My banker son, Arcus, said that, in his experience, pretending that there is a Santa Claus who gives your Christmas gifts is cruelty to children. After believing in it completely for years, you eventually learn that those guys don’t exist. Your parents have been deceiving you all along. And are amused and laughing at their extended practical joke at your expense.
Since we have no chimney, where will Santa and all his reindeer pass—he wondered— through the window? A terrifying thought! Same with the shoes you put on the window sill on Jan. 6. Only this time it’s three strange men riding, horrors! Camels! He said he would stay up practically trembling all night, waiting in his bed by the window. For all you knew, you could be trampled to death.
Since I am a fiction writer as well, the Santa Claus drama got more and more detailed. I told my children where the reindeer drank. With a flashlight, I brought them to the dark end of our then-vast yard, where a clump of banana trees grew. I showed them the grass and the leaves that the reindeer had eaten from and trampled on in their hurry to deliver the gifts.
My kids received all the information in wide-eyed wonder and, as I found out later, also fear. Then they left betrayed. I must have been a good storyteller because they never forgave me.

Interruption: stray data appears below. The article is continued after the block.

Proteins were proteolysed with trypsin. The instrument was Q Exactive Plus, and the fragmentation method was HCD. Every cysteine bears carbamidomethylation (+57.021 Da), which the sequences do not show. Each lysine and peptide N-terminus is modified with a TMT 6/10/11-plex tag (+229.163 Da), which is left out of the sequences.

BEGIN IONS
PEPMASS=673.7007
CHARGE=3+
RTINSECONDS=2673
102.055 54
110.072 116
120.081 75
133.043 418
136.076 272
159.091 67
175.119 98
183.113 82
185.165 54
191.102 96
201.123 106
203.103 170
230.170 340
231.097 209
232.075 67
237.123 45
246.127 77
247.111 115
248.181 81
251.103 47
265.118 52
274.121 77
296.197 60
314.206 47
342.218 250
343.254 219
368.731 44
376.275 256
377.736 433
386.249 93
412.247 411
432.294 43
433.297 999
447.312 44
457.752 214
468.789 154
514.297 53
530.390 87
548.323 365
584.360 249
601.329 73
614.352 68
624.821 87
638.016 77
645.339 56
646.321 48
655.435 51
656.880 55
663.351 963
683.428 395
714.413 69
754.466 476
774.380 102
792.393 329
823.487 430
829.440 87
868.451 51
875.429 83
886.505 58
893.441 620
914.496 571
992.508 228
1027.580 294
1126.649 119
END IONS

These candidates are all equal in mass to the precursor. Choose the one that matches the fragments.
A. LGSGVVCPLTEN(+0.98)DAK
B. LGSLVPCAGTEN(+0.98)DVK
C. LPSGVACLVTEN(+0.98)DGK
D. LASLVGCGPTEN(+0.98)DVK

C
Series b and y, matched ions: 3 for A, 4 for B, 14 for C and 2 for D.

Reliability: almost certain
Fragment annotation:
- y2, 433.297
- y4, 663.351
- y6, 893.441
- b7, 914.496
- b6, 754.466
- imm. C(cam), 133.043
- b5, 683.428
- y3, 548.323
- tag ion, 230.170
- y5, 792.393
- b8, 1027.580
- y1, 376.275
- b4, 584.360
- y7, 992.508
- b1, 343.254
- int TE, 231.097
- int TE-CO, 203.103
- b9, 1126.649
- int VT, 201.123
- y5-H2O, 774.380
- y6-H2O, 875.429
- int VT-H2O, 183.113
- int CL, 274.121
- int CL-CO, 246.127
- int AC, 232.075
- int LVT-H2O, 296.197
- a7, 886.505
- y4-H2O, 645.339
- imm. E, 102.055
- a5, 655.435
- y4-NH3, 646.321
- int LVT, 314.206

I can still remember many children being afraid when they first behold a living, moving Santa Claus. This was in big department stores then (no mall yet). A dark-complexioned Santa Claus with rouged cheeks, in a thick, red flannel suit, a pillow obviously under it, and wearing a long abaca beard. Santa looked so fake and crude he frightened young children and made them cry.
Children are born innocent, and seldom, if ever yet,
encountered violence. I remember when I brought my kids to see their first movie— “The Three Stooges”—a slapstick children’s show popular in the early ’60s. With Moe, Larry and Curly hitting one another on the head with anything at hand—bottles, mallets, sticks, frying pans and what-have-you.
My kids didn’t find three adults hurting one another funny. They began to cry. We didn’t finish the movie. Since I still have no great-grandchildren, I haven’t kept track of Santa Claus and The Three Kings anymore. Maybe today’s kids have already Googled him, away.
I sort of pity children who grow up without myths and fairy tales to believe in. I can’t forget my grandchild Chin-Chin, then 5 years old, exclaiming in dismay. “You mean there’s no Santa Claus, no Three Kings, no Tooth Fairy, no God?”